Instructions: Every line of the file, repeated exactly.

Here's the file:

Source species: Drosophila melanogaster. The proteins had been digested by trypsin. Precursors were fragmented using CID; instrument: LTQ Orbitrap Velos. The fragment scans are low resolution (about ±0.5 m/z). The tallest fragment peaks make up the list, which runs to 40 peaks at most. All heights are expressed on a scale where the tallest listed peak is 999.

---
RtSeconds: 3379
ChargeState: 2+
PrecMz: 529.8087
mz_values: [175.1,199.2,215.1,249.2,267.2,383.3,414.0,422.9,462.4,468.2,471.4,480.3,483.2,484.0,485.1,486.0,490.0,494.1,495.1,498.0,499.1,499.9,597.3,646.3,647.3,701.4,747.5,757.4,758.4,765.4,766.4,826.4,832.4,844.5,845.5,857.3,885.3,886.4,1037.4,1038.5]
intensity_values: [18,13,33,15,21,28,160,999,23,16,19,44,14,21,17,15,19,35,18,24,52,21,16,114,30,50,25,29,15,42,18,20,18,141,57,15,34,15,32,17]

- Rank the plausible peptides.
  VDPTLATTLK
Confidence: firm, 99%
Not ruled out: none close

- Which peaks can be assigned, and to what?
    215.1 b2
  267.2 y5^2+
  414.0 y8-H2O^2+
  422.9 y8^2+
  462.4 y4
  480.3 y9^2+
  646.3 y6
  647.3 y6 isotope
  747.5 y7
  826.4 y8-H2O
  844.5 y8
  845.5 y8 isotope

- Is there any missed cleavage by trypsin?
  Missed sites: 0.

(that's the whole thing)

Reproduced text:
Source species: Drosophila melanogaster. The proteins had been digested by trypsin. Precursors were fragmented using CID; instrument: LTQ Orbitrap Velos. The fragment scans are low resolution (about ±0.5 m/z). The tallest fragment peaks make up the list, which runs to 40 peaks at most. All heights are expressed on a scale where the tallest listed peak is 999.

---
RtSeconds: 3379
ChargeState: 2+
PrecMz: 529.8087
mz_values: [175.1,199.2,215.1,249.2,267.2,383.3,414.0,422.9,462.4,468.2,471.4,480.3,483.2,484.0,485.1,486.0,490.0,494.1,495.1,498.0,499.1,499.9,597.3,646.3,647.3,701.4,747.5,757.4,758.4,765.4,766.4,826.4,832.4,844.5,845.5,857.3,885.3,886.4,1037.4,1038.5]
intensity_values: [18,13,33,15,21,28,160,999,23,16,19,44,14,21,17,15,19,35,18,24,52,21,16,114,30,50,25,29,15,42,18,20,18,141,57,15,34,15,32,17]

- Rank the plausible peptides.
  VDPTLATTLK
Confidence: firm, 99%
Not ruled out: none close

- Which peaks can be assigned, and to what?
    215.1 b2
  267.2 y5^2+
  414.0 y8-H2O^2+
  422.9 y8^2+
  462.4 y4
  480.3 y9^2+
  646.3 y6
  647.3 y6 isotope
  747.5 y7
  826.4 y8-H2O
  844.5 y8
  845.5 y8 isotope

- Is there any missed cleavage by trypsin?
  Missed sites: 0.